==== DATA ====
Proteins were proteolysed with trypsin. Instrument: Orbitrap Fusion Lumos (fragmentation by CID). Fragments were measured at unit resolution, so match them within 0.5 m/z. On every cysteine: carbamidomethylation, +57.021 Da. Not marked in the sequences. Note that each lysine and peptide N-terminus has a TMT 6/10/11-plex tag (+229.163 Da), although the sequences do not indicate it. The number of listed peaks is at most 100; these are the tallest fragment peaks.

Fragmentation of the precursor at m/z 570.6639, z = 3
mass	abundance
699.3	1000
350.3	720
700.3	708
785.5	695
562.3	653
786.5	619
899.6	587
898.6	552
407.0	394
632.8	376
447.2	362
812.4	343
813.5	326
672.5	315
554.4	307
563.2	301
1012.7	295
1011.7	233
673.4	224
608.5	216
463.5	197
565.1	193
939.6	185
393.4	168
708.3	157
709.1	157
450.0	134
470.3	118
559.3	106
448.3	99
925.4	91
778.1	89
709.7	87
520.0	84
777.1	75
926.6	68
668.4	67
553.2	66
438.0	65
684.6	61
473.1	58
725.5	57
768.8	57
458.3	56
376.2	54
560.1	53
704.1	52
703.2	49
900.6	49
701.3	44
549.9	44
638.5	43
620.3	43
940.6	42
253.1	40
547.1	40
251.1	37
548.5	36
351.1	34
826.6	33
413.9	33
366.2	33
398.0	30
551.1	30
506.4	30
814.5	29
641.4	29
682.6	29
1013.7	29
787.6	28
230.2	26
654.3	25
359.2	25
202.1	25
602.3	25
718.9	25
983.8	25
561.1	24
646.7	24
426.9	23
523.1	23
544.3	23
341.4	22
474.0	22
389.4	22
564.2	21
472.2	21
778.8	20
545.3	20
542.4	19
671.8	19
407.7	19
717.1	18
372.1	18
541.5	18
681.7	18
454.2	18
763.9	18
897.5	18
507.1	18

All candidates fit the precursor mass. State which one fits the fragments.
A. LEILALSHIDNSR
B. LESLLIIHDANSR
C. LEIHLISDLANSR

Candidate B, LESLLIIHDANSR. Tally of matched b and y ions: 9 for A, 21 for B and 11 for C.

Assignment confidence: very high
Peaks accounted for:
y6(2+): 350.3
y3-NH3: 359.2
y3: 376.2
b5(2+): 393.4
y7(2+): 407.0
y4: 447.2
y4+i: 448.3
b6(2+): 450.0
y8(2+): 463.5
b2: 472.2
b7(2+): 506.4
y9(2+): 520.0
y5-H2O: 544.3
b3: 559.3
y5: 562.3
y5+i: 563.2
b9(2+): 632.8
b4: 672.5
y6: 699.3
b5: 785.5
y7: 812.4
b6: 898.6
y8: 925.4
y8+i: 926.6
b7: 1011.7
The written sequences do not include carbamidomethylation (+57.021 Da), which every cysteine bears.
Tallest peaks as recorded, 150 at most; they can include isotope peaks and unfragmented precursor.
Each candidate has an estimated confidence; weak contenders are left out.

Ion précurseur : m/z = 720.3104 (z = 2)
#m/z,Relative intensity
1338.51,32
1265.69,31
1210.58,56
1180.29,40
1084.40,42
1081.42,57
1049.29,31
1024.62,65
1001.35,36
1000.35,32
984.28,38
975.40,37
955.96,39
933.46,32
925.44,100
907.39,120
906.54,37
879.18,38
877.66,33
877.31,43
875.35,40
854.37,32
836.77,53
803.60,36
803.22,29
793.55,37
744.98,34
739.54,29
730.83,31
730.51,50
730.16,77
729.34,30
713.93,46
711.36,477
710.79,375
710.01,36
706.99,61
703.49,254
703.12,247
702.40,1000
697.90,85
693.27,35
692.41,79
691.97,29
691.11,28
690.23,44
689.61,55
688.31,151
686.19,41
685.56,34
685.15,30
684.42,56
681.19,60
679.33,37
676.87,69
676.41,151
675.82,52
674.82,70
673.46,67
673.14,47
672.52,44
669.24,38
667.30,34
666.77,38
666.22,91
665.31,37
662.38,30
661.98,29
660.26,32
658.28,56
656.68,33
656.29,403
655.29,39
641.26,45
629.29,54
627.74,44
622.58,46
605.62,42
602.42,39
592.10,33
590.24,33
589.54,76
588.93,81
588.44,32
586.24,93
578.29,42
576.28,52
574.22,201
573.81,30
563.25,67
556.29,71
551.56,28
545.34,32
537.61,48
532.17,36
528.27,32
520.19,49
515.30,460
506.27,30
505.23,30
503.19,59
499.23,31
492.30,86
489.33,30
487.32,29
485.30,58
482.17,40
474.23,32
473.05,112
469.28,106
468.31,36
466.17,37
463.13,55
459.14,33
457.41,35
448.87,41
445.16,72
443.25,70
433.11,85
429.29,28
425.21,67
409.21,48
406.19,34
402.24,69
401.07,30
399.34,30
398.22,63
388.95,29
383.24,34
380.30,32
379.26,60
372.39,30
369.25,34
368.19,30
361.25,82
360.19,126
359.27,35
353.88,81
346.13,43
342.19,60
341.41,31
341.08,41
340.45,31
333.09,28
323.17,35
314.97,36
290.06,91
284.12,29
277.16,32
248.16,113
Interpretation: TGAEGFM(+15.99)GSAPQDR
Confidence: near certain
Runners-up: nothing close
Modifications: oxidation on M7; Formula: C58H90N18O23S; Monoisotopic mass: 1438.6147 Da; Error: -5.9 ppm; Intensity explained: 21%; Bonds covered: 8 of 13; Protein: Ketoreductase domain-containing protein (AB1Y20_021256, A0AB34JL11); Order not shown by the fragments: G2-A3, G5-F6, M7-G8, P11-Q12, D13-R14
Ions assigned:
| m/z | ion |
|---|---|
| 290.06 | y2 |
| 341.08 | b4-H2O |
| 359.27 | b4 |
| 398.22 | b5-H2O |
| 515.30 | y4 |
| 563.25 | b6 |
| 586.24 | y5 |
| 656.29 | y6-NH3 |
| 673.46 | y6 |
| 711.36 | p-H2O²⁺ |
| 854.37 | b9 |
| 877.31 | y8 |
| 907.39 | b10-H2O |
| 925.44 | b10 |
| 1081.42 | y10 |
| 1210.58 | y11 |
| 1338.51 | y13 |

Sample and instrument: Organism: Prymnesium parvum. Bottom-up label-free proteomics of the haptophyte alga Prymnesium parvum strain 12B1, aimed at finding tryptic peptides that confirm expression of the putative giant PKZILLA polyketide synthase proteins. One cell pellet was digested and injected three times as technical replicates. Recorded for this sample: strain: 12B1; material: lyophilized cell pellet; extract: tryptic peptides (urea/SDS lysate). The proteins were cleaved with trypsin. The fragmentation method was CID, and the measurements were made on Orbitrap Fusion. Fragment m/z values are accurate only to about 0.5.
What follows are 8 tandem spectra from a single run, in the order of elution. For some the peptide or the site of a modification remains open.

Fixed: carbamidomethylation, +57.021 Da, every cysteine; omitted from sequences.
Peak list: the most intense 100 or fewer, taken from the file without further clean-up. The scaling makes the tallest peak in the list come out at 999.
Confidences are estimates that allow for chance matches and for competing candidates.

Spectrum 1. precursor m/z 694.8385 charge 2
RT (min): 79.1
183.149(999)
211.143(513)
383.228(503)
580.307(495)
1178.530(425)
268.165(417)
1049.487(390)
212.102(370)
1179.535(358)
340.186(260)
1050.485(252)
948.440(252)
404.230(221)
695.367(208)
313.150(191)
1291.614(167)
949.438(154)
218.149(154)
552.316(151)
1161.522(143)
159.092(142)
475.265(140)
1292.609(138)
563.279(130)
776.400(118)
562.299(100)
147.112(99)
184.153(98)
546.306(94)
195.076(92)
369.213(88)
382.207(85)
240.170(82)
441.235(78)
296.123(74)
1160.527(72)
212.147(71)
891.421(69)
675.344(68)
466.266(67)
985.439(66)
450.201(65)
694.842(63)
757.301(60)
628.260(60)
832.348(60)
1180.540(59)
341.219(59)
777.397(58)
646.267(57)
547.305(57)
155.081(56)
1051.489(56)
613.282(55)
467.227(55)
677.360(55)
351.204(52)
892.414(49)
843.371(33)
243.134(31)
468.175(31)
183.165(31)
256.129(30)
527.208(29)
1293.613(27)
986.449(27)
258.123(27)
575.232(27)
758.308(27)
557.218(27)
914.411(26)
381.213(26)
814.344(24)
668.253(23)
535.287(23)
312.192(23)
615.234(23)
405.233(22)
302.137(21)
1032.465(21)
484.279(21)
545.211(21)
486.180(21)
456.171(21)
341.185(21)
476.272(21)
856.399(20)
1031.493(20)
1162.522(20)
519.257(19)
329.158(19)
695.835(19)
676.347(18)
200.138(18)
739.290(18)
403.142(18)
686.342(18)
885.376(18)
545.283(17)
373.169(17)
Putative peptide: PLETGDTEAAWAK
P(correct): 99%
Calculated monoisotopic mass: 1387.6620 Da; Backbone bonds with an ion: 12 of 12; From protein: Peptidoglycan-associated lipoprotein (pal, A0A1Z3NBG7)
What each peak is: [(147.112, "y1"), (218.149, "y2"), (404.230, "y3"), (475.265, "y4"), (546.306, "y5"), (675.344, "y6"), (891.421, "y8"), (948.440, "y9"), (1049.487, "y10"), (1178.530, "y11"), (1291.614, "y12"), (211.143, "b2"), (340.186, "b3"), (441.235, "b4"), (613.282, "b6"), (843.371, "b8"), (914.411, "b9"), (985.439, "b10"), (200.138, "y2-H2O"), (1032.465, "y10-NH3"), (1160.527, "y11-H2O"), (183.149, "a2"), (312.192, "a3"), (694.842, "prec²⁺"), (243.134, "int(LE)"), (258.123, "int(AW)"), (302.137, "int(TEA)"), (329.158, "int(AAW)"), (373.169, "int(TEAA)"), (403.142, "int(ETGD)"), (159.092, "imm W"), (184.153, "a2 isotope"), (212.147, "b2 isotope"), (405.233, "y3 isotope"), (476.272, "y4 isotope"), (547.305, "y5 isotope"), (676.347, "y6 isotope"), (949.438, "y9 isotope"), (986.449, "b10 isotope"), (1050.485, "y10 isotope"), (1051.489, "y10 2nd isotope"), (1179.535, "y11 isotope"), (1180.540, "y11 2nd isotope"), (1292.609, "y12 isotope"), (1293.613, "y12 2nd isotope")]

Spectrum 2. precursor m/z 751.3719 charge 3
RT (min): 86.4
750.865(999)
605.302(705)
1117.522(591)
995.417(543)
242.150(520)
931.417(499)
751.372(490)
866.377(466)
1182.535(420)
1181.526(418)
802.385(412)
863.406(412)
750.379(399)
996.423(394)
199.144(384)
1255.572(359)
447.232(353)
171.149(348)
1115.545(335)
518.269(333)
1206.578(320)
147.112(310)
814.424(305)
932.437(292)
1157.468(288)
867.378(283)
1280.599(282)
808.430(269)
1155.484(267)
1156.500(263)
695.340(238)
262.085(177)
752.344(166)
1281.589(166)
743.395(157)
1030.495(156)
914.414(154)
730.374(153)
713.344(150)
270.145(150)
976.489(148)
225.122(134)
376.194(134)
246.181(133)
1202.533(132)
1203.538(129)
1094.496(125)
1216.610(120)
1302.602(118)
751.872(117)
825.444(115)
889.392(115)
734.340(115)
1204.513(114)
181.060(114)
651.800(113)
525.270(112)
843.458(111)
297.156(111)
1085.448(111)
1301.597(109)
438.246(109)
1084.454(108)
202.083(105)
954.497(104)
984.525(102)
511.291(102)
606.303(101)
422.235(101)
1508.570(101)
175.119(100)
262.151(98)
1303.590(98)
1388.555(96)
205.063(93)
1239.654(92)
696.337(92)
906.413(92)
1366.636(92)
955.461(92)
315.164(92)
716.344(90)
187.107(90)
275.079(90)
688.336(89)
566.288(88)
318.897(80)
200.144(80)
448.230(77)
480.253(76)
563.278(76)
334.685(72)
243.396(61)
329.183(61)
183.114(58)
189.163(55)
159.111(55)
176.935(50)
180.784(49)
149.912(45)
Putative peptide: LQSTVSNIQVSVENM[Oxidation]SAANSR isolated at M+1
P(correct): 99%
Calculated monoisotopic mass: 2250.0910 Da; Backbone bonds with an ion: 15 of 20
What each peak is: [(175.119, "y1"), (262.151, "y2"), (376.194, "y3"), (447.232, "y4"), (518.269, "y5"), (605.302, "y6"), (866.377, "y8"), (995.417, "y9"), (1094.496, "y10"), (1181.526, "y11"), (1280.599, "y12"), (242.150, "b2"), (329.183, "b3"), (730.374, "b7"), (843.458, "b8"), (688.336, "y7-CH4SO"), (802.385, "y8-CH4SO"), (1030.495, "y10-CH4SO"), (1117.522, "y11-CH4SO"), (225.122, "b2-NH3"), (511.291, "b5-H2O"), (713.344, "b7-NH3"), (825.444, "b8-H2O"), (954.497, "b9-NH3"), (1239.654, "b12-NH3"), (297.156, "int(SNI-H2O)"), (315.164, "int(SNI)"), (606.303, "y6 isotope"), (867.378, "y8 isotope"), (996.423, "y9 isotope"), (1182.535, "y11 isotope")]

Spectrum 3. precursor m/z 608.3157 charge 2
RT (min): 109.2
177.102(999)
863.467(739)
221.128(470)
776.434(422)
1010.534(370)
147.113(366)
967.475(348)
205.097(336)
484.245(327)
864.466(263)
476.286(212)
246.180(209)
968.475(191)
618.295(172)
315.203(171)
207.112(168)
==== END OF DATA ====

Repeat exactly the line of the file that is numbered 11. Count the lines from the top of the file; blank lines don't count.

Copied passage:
898.6	552